There’s no question that it really is a premiere place to put a telescope. That said, it has other purposes as well. So, let’s talk a bit about what we understand the – with the controversy of course with the new 30-meter telescope that’s coming in.

                                    So, let’s talk a bit about what the plans are to – what mitigations they’ve already put in place for the 30-meter telescope to try to sort of understand. Because my perspective has definitely been that although they are still moving forward, they are taking the court’s judgment on this. They did try to work more closely in concert with locals in the placement, in some of the environmental concerns and some of that.

Interviewee:                And so what we’ve been hearing at this conference is that in the day right after Christmas a new accord was found where they were able to get one of the tents that had been put up by protesters moved so there is easier access to the mountain.

                                    They have started to actually build – well these starts of a new relationship. And this has been a recurring theme throughout the week where speaker after speaker, both from the indigenous peoples and from the astronomy community have been saying, we made a mistake.

                                    We did not start from a place of building a relationship. Some of the arguments have been kind of weak. One of the things that have been brought up is, but hey we’re doing all this education in the local schools. But then when pressed they admitted that those are the schools that astronomer’s kids are going to not the schools the local kids are going to, majority wise. There are some efforts with the indigenous people’s schools systems.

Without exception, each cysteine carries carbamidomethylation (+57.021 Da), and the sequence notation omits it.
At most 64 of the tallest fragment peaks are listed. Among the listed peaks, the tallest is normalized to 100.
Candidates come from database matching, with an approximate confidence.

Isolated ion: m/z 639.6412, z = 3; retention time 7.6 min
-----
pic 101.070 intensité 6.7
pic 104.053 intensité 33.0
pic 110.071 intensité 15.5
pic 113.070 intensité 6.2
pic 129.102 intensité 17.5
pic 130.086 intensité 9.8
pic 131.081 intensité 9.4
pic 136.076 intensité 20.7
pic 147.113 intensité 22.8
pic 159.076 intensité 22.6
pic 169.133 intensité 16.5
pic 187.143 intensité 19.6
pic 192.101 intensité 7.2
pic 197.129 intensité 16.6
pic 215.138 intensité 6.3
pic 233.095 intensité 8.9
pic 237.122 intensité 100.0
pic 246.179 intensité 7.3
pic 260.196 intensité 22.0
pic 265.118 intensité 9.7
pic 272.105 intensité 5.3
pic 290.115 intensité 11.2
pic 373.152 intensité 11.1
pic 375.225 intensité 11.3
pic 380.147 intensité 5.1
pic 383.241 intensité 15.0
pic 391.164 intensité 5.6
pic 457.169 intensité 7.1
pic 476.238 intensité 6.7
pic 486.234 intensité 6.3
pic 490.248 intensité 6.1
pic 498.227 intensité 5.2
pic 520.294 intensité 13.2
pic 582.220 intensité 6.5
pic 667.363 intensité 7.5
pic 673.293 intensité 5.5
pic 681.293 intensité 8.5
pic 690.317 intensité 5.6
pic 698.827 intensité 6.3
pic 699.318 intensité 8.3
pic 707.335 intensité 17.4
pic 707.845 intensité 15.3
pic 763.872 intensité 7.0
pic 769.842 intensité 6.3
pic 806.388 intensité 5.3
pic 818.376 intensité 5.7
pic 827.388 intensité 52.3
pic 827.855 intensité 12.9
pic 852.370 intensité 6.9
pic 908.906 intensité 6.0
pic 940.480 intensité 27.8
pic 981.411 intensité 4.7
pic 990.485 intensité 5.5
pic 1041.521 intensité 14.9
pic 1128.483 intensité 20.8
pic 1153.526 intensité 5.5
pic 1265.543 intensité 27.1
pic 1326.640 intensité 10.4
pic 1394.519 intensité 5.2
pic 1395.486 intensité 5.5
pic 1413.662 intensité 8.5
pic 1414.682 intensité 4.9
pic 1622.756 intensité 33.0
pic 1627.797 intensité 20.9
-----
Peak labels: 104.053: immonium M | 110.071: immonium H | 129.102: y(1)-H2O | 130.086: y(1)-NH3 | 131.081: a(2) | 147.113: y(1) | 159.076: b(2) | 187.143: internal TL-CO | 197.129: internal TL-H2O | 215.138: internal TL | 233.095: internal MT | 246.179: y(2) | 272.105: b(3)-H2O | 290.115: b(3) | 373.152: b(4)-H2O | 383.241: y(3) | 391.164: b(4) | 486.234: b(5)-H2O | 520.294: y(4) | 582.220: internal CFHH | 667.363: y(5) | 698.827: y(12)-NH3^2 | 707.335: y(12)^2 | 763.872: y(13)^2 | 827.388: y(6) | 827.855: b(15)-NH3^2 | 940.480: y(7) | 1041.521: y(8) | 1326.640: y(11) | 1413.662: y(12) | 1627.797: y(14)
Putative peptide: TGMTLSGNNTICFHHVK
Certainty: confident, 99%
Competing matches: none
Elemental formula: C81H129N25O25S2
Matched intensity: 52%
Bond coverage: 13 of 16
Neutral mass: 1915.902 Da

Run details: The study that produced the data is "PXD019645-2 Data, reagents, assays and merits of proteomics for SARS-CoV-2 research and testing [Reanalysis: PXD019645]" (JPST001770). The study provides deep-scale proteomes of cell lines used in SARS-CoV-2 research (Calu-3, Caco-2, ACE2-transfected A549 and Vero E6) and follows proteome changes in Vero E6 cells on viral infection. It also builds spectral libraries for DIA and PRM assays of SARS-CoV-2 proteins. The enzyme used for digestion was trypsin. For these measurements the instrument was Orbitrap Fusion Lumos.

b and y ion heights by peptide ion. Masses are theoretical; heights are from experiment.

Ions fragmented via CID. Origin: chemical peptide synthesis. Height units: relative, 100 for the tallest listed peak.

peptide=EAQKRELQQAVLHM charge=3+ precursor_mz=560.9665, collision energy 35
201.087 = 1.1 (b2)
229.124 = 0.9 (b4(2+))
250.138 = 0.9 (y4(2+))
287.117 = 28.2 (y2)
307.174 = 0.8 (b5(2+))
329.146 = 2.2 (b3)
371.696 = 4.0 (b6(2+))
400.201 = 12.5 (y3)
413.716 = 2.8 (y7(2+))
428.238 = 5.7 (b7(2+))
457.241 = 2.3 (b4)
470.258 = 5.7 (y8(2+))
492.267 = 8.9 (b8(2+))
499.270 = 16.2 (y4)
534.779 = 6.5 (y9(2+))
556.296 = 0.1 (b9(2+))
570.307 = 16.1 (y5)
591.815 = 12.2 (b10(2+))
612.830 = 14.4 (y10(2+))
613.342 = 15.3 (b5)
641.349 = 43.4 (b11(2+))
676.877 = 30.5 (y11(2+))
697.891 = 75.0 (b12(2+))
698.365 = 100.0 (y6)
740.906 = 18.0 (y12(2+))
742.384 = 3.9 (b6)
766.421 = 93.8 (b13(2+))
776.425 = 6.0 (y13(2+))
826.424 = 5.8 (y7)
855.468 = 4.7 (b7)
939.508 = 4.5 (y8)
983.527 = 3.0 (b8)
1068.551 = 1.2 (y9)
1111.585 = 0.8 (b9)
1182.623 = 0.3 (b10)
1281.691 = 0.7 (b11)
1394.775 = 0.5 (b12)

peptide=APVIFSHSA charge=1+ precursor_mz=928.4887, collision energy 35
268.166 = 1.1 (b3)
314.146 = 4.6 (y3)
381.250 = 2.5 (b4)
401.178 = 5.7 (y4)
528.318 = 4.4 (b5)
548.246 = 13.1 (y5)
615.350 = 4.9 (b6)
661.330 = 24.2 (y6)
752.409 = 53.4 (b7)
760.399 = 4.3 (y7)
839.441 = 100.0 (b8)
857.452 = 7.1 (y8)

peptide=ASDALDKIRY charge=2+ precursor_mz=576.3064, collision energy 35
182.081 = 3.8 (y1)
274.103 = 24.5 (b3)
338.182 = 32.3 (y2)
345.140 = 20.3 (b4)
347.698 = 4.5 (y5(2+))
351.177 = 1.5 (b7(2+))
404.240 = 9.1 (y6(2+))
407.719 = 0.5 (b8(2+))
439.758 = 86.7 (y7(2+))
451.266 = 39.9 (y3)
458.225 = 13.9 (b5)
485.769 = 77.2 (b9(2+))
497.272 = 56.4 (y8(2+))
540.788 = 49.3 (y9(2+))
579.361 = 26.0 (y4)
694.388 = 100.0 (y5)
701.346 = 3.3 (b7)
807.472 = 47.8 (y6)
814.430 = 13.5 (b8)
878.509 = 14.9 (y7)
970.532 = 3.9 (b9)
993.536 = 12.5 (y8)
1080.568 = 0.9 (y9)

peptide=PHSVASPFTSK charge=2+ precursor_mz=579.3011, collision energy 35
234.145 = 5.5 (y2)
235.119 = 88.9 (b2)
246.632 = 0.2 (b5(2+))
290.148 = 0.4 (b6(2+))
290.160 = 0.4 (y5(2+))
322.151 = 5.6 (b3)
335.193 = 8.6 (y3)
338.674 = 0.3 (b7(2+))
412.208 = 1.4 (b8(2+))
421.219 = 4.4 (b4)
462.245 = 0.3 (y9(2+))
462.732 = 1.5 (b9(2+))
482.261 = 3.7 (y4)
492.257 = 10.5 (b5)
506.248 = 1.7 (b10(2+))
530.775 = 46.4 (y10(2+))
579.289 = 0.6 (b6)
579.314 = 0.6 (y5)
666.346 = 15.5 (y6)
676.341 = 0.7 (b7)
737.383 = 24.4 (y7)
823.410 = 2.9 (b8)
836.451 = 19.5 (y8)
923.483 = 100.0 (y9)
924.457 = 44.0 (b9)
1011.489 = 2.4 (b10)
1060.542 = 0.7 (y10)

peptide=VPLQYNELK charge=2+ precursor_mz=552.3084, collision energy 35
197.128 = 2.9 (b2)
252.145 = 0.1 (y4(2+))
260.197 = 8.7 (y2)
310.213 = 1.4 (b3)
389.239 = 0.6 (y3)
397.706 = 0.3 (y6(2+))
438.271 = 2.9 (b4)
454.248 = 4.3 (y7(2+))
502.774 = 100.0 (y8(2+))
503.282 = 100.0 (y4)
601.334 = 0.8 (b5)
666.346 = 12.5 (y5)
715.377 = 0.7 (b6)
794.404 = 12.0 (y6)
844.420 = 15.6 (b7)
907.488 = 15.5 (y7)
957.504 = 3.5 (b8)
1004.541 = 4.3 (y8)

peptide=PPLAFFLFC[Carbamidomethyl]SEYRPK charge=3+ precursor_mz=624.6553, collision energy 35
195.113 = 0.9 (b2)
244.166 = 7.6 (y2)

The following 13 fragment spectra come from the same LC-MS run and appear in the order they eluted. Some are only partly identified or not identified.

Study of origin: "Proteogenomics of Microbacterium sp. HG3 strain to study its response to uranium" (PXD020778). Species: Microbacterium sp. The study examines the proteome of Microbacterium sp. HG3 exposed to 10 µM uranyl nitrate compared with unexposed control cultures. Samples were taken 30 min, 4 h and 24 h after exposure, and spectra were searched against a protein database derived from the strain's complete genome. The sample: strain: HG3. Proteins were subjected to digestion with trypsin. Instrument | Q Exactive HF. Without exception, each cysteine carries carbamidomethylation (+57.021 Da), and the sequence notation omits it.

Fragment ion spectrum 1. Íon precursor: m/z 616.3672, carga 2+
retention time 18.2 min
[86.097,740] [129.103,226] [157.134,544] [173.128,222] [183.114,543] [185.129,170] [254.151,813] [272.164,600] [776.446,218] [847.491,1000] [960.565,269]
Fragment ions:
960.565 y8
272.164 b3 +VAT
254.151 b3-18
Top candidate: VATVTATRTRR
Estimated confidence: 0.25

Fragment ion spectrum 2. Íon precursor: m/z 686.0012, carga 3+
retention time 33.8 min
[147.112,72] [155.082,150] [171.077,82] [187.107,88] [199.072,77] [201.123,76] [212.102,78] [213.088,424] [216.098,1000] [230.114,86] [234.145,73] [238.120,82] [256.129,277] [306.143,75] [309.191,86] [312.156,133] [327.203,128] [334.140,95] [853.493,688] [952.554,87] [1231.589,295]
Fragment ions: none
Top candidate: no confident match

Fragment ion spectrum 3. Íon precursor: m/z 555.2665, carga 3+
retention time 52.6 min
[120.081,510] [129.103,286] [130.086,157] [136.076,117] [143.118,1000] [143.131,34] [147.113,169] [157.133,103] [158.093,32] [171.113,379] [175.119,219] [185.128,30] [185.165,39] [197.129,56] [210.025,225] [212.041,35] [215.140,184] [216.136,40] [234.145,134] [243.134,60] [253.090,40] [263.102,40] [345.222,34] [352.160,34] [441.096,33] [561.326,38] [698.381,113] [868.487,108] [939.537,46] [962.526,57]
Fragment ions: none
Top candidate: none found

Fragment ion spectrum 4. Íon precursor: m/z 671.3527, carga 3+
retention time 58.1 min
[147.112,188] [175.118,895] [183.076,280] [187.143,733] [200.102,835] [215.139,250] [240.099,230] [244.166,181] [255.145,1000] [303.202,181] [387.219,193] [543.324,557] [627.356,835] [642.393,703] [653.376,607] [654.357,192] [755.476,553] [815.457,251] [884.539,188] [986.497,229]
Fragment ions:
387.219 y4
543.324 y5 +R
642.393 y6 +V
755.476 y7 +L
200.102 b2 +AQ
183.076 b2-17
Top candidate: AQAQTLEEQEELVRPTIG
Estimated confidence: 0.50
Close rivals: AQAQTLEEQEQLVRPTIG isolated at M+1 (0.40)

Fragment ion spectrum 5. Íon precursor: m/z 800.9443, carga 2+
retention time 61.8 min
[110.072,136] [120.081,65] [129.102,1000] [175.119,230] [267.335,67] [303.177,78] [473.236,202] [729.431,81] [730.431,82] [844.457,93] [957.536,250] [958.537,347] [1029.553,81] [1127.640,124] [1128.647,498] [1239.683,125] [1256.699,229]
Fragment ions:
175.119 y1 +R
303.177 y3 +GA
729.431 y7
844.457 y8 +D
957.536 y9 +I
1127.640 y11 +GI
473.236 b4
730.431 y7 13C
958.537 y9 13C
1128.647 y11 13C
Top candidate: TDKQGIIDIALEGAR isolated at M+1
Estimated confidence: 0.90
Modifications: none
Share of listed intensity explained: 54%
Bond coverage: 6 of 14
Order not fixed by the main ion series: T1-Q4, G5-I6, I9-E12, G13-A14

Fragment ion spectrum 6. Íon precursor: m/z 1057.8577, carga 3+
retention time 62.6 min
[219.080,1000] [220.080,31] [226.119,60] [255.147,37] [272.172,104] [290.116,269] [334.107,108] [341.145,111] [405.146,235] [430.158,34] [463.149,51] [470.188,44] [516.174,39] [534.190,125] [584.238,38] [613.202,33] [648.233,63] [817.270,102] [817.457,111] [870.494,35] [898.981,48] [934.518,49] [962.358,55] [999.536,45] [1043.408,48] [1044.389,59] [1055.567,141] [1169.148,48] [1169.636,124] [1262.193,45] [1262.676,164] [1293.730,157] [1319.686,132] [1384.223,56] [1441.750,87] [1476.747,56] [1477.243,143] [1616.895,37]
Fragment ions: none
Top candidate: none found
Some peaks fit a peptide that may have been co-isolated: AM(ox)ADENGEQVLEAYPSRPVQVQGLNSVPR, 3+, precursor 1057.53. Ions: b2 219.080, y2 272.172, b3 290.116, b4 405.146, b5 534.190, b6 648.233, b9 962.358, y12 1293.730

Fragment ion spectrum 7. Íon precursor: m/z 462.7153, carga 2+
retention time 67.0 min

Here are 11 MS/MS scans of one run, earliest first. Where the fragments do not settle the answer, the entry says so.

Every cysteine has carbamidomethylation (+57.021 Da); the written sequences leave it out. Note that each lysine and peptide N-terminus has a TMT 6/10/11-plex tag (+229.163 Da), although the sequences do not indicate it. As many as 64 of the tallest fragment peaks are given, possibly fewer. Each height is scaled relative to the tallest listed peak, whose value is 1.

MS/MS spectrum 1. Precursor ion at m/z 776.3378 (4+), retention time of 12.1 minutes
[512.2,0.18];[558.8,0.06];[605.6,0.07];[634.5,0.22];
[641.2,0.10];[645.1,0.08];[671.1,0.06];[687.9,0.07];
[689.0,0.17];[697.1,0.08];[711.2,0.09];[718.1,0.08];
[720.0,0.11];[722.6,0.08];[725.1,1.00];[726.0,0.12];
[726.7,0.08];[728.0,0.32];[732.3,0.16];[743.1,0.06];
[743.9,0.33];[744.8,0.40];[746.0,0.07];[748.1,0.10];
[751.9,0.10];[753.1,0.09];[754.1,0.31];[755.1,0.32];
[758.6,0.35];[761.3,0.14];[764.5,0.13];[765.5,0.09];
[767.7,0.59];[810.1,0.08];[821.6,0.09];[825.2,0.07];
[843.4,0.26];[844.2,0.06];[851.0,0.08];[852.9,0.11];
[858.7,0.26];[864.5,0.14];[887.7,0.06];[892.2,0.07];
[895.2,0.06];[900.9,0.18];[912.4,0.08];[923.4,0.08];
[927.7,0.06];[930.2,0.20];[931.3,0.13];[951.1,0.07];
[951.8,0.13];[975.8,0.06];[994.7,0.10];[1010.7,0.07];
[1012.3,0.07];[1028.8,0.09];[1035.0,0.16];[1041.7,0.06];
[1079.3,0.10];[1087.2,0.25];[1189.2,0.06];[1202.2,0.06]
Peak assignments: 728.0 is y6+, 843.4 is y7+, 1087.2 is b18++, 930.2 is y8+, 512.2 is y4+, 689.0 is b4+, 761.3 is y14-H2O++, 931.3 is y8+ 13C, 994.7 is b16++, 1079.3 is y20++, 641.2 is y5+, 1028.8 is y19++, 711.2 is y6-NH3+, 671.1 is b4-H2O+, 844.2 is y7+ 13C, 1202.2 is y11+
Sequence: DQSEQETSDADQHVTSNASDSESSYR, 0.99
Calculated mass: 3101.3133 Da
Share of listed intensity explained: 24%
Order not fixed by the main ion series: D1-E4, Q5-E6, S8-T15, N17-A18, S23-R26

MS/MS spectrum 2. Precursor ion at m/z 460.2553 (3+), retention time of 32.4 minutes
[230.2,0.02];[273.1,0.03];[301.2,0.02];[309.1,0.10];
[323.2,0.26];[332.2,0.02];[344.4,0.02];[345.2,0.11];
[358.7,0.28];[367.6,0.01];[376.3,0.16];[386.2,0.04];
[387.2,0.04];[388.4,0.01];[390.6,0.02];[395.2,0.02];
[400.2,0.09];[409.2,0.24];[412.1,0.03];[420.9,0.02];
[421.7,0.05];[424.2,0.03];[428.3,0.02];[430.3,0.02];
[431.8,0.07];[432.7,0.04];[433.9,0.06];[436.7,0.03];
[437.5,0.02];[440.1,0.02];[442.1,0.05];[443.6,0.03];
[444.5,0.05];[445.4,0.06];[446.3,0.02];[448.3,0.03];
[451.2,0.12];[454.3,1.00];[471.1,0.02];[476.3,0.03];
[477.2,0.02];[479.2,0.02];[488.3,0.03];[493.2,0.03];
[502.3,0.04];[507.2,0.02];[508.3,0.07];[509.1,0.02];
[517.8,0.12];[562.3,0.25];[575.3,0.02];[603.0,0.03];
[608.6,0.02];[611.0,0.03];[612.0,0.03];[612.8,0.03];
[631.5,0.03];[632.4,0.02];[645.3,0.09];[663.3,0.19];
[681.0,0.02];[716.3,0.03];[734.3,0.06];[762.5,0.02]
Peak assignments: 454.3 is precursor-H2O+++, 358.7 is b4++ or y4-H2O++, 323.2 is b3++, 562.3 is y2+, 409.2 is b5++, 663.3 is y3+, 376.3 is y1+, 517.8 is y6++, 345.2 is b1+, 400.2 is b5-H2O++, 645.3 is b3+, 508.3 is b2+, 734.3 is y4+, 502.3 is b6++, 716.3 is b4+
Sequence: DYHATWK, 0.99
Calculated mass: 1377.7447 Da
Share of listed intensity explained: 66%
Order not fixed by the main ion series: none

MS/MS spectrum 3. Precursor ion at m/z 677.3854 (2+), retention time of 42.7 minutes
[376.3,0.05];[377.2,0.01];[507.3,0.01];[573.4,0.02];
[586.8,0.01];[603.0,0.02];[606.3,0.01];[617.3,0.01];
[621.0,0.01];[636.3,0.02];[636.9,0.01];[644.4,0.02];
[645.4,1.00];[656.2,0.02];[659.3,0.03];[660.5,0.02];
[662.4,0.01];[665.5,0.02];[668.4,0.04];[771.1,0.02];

And it’s this disproportionate, hey but look what we’re doing from the community that when you dig deeper you realize, oh that doesn’t mean what you think it means. That has a lot of people saying look, you guys you really just need to step back and figure out how do you build a relationship that’s built on respect and not on the yes but argument.

                                    Because the astronomers have really been trying to win this with the yes but, occasionally with the yes and. And not instead with let me sit down and listen. And the message I keep hearing is, we need to change this to, let me just sit down and listen.

Interviewer:                 And there was a great presentation from one of the conferences, was it Greg Chung?

Interviewee:                Yes.

Interviewer:                 He was from the University of Hawaii in Hilo and he said that – and he is native born Hawaiian, and he said that they had taken this step back and really had this opportunity to listen and to just understand from people, not what’s the solution, but just to understand what does the mountain mean to you? How does the mountain play into your personal/spiritual practices? What are the – what is your definition of a shared use of this mountain and what does that look like?